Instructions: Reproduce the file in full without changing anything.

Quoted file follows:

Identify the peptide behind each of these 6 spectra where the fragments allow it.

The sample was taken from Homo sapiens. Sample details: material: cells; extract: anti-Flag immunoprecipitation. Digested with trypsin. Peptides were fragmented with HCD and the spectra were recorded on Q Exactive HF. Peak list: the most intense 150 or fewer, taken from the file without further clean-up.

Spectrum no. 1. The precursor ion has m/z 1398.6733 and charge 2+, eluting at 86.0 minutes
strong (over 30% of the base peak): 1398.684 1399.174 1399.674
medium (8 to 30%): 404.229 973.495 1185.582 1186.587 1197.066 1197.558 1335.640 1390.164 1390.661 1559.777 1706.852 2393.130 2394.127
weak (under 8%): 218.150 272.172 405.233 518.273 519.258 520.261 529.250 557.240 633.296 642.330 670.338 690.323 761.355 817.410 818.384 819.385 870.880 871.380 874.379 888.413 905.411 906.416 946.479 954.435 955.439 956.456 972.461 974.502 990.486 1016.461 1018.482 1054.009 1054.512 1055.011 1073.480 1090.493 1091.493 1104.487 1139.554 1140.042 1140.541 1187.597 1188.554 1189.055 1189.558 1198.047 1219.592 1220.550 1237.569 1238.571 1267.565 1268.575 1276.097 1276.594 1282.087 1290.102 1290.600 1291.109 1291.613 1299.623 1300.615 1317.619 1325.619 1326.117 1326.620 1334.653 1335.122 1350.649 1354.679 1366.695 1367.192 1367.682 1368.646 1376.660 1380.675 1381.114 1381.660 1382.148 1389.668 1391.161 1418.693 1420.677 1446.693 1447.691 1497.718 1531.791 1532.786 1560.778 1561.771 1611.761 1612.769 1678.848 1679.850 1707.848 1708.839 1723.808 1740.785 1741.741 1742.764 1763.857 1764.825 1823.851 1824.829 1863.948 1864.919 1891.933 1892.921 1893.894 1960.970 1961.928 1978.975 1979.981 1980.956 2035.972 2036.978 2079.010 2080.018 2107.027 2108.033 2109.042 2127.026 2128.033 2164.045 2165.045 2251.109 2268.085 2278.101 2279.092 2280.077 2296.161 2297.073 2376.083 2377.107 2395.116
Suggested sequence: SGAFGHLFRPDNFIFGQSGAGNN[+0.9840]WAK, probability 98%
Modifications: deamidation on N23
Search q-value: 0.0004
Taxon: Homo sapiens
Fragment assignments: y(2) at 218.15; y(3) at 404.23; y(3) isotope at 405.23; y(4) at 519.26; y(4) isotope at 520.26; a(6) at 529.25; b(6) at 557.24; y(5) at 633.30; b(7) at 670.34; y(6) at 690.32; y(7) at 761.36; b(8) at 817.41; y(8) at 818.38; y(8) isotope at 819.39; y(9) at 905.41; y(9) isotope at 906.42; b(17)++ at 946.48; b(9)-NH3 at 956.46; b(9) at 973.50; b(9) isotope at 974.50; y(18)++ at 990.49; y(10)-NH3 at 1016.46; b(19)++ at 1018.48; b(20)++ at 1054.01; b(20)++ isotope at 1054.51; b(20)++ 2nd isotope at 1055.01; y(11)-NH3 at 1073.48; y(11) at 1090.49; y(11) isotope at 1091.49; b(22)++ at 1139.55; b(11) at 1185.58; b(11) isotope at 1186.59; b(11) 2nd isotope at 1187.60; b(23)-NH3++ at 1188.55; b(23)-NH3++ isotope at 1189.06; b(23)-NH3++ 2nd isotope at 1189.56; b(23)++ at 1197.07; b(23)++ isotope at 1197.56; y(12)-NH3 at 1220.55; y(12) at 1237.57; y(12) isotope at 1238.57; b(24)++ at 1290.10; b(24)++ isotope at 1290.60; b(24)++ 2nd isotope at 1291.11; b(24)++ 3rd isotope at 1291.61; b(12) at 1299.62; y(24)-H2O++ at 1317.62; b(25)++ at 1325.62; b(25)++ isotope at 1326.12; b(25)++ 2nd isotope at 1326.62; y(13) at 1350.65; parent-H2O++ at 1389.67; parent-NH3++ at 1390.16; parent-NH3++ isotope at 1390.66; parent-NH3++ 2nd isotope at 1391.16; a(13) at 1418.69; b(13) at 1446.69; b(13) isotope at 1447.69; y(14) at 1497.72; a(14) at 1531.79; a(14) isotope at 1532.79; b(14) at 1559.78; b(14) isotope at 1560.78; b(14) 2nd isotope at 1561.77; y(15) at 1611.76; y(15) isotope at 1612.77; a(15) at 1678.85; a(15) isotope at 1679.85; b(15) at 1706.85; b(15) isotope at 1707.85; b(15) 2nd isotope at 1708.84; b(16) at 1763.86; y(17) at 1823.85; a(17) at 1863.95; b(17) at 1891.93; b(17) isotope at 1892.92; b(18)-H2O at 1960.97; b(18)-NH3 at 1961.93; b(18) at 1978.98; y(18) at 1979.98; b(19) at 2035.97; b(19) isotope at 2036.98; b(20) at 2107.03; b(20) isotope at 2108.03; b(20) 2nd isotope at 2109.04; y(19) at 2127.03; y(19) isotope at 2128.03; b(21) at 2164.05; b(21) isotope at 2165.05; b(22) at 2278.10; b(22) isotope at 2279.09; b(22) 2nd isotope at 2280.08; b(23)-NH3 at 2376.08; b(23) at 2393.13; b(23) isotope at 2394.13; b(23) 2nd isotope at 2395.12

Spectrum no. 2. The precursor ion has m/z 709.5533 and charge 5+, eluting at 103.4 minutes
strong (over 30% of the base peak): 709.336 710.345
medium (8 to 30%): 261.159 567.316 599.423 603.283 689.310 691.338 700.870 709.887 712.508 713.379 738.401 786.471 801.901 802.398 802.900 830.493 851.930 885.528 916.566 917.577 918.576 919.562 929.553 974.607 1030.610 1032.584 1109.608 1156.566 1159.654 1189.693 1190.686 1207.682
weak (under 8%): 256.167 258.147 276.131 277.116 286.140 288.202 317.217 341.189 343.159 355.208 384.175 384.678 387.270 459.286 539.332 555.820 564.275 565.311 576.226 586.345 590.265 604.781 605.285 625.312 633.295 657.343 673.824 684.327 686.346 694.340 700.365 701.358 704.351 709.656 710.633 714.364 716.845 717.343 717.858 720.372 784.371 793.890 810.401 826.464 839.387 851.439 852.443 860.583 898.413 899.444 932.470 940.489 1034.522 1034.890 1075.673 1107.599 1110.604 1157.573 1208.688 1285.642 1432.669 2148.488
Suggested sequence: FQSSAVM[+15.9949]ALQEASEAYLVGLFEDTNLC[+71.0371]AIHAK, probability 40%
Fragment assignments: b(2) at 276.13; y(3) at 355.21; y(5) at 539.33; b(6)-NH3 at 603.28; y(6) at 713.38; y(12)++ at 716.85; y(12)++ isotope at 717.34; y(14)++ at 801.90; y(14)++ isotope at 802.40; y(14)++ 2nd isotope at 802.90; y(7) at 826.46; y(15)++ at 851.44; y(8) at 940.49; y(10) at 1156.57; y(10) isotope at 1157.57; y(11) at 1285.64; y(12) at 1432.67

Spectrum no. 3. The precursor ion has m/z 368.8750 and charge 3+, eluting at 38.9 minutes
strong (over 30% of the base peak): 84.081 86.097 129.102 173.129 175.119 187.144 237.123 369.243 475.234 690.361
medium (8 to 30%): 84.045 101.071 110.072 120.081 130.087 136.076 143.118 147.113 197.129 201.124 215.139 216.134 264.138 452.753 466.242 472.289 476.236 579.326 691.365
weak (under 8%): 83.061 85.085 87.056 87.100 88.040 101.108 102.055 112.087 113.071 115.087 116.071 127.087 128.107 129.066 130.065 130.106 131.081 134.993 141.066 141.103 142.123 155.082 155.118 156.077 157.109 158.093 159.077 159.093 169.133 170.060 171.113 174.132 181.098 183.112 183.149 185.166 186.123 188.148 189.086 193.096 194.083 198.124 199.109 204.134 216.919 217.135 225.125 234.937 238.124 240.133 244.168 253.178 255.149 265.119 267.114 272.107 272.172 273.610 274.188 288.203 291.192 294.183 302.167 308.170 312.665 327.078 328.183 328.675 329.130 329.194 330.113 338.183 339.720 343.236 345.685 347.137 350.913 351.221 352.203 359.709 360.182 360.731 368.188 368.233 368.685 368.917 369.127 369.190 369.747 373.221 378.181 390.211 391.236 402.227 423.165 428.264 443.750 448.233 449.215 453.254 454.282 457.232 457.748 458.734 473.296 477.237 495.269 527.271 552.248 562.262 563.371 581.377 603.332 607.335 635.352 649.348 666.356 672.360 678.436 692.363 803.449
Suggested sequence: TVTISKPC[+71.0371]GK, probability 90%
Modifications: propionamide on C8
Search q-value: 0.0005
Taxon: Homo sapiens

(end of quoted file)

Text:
Identify the peptide behind each of these 6 spectra where the fragments allow it.

The sample was taken from Homo sapiens. Sample details: material: cells; extract: anti-Flag immunoprecipitation. Digested with trypsin. Peptides were fragmented with HCD and the spectra were recorded on Q Exactive HF. Peak list: the most intense 150 or fewer, taken from the file without further clean-up.

Spectrum no. 1. The precursor ion has m/z 1398.6733 and charge 2+, eluting at 86.0 minutes
strong (over 30% of the base peak): 1398.684 1399.174 1399.674
medium (8 to 30%): 404.229 973.495 1185.582 1186.587 1197.066 1197.558 1335.640 1390.164 1390.661 1559.777 1706.852 2393.130 2394.127
weak (under 8%): 218.150 272.172 405.233 518.273 519.258 520.261 529.250 557.240 633.296 642.330 670.338 690.323 761.355 817.410 818.384 819.385 870.880 871.380 874.379 888.413 905.411 906.416 946.479 954.435 955.439 956.456 972.461 974.502 990.486 1016.461 1018.482 1054.009 1054.512 1055.011 1073.480 1090.493 1091.493 1104.487 1139.554 1140.042 1140.541 1187.597 1188.554 1189.055 1189.558 1198.047 1219.592 1220.550 1237.569 1238.571 1267.565 1268.575 1276.097 1276.594 1282.087 1290.102 1290.600 1291.109 1291.613 1299.623 1300.615 1317.619 1325.619 1326.117 1326.620 1334.653 1335.122 1350.649 1354.679 1366.695 1367.192 1367.682 1368.646 1376.660 1380.675 1381.114 1381.660 1382.148 1389.668 1391.161 1418.693 1420.677 1446.693 1447.691 1497.718 1531.791 1532.786 1560.778 1561.771 1611.761 1612.769 1678.848 1679.850 1707.848 1708.839 1723.808 1740.785 1741.741 1742.764 1763.857 1764.825 1823.851 1824.829 1863.948 1864.919 1891.933 1892.921 1893.894 1960.970 1961.928 1978.975 1979.981 1980.956 2035.972 2036.978 2079.010 2080.018 2107.027 2108.033 2109.042 2127.026 2128.033 2164.045 2165.045 2251.109 2268.085 2278.101 2279.092 2280.077 2296.161 2297.073 2376.083 2377.107 2395.116
Suggested sequence: SGAFGHLFRPDNFIFGQSGAGNN[+0.9840]WAK, probability 98%
Modifications: deamidation on N23
Search q-value: 0.0004
Taxon: Homo sapiens
Fragment assignments: y(2) at 218.15; y(3) at 404.23; y(3) isotope at 405.23; y(4) at 519.26; y(4) isotope at 520.26; a(6) at 529.25; b(6) at 557.24; y(5) at 633.30; b(7) at 670.34; y(6) at 690.32; y(7) at 761.36; b(8) at 817.41; y(8) at 818.38; y(8) isotope at 819.39; y(9) at 905.41; y(9) isotope at 906.42; b(17)++ at 946.48; b(9)-NH3 at 956.46; b(9) at 973.50; b(9) isotope at 974.50; y(18)++ at 990.49; y(10)-NH3 at 1016.46; b(19)++ at 1018.48; b(20)++ at 1054.01; b(20)++ isotope at 1054.51; b(20)++ 2nd isotope at 1055.01; y(11)-NH3 at 1073.48; y(11) at 1090.49; y(11) isotope at 1091.49; b(22)++ at 1139.55; b(11) at 1185.58; b(11) isotope at 1186.59; b(11) 2nd isotope at 1187.60; b(23)-NH3++ at 1188.55; b(23)-NH3++ isotope at 1189.06; b(23)-NH3++ 2nd isotope at 1189.56; b(23)++ at 1197.07; b(23)++ isotope at 1197.56; y(12)-NH3 at 1220.55; y(12) at 1237.57; y(12) isotope at 1238.57; b(24)++ at 1290.10; b(24)++ isotope at 1290.60; b(24)++ 2nd isotope at 1291.11; b(24)++ 3rd isotope at 1291.61; b(12) at 1299.62; y(24)-H2O++ at 1317.62; b(25)++ at 1325.62; b(25)++ isotope at 1326.12; b(25)++ 2nd isotope at 1326.62; y(13) at 1350.65; parent-H2O++ at 1389.67; parent-NH3++ at 1390.16; parent-NH3++ isotope at 1390.66; parent-NH3++ 2nd isotope at 1391.16; a(13) at 1418.69; b(13) at 1446.69; b(13) isotope at 1447.69; y(14) at 1497.72; a(14) at 1531.79; a(14) isotope at 1532.79; b(14) at 1559.78; b(14) isotope at 1560.78; b(14) 2nd isotope at 1561.77; y(15) at 1611.76; y(15) isotope at 1612.77; a(15) at 1678.85; a(15) isotope at 1679.85; b(15) at 1706.85; b(15) isotope at 1707.85; b(15) 2nd isotope at 1708.84; b(16) at 1763.86; y(17) at 1823.85; a(17) at 1863.95; b(17) at 1891.93; b(17) isotope at 1892.92; b(18)-H2O at 1960.97; b(18)-NH3 at 1961.93; b(18) at 1978.98; y(18) at 1979.98; b(19) at 2035.97; b(19) isotope at 2036.98; b(20) at 2107.03; b(20) isotope at 2108.03; b(20) 2nd isotope at 2109.04; y(19) at 2127.03; y(19) isotope at 2128.03; b(21) at 2164.05; b(21) isotope at 2165.05; b(22) at 2278.10; b(22) isotope at 2279.09; b(22) 2nd isotope at 2280.08; b(23)-NH3 at 2376.08; b(23) at 2393.13; b(23) isotope at 2394.13; b(23) 2nd isotope at 2395.12

Spectrum no. 2. The precursor ion has m/z 709.5533 and charge 5+, eluting at 103.4 minutes
strong (over 30% of the base peak): 709.336 710.345
medium (8 to 30%): 261.159 567.316 599.423 603.283 689.310 691.338 700.870 709.887 712.508 713.379 738.401 786.471 801.901 802.398 802.900 830.493 851.930 885.528 916.566 917.577 918.576 919.562 929.553 974.607 1030.610 1032.584 1109.608 1156.566 1159.654 1189.693 1190.686 1207.682
weak (under 8%): 256.167 258.147 276.131 277.116 286.140 288.202 317.217 341.189 343.159 355.208 384.175 384.678 387.270 459.286 539.332 555.820 564.275 565.311 576.226 586.345 590.265 604.781 605.285 625.312 633.295 657.343 673.824 684.327 686.346 694.340 700.365 701.358 704.351 709.656 710.633 714.364 716.845 717.343 717.858 720.372 784.371 793.890 810.401 826.464 839.387 851.439 852.443 860.583 898.413 899.444 932.470 940.489 1034.522 1034.890 1075.673 1107.599 1110.604 1157.573 1208.688 1285.642 1432.669 2148.488
Suggested sequence: FQSSAVM[+15.9949]ALQEASEAYLVGLFEDTNLC[+71.0371]AIHAK, probability 40%
Fragment assignments: b(2) at 276.13; y(3) at 355.21; y(5) at 539.33; b(6)-NH3 at 603.28; y(6) at 713.38; y(12)++ at 716.85; y(12)++ isotope at 717.34; y(14)++ at 801.90; y(14)++ isotope at 802.40; y(14)++ 2nd isotope at 802.90; y(7) at 826.46; y(15)++ at 851.44; y(8) at 940.49; y(10) at 1156.57; y(10) isotope at 1157.57; y(11) at 1285.64; y(12) at 1432.67

Spectrum no. 3. The precursor ion has m/z 368.8750 and charge 3+, eluting at 38.9 minutes
strong (over 30% of the base peak): 84.081 86.097 129.102 173.129 175.119 187.144 237.123 369.243 475.234 690.361
medium (8 to 30%): 84.045 101.071 110.072 120.081 130.087 136.076 143.118 147.113 197.129 201.124 215.139 216.134 264.138 452.753 466.242 472.289 476.236 579.326 691.365
weak (under 8%): 83.061 85.085 87.056 87.100 88.040 101.108 102.055 112.087 113.071 115.087 116.071 127.087 128.107 129.066 130.065 130.106 131.081 134.993 141.066 141.103 142.123 155.082 155.118 156.077 157.109 158.093 159.077 159.093 169.133 170.060 171.113 174.132 181.098 183.112 183.149 185.166 186.123 188.148 189.086 193.096 194.083 198.124 199.109 204.134 216.919 217.135 225.125 234.937 238.124 240.133 244.168 253.178 255.149 265.119 267.114 272.107 272.172 273.610 274.188 288.203 291.192 294.183 302.167 308.170 312.665 327.078 328.183 328.675 329.130 329.194 330.113 338.183 339.720 343.236 345.685 347.137 350.913 351.221 352.203 359.709 360.182 360.731 368.188 368.233 368.685 368.917 369.127 369.190 369.747 373.221 378.181 390.211 391.236 402.227 423.165 428.264 443.750 448.233 449.215 453.254 454.282 457.232 457.748 458.734 473.296 477.237 495.269 527.271 552.248 562.262 563.371 581.377 603.332 607.335 635.352 649.348 666.356 672.360 678.436 692.363 803.449
Suggested sequence: TVTISKPC[+71.0371]GK, probability 90%
Modifications: propionamide on C8
Search q-value: 0.0005
Taxon: Homo sapiens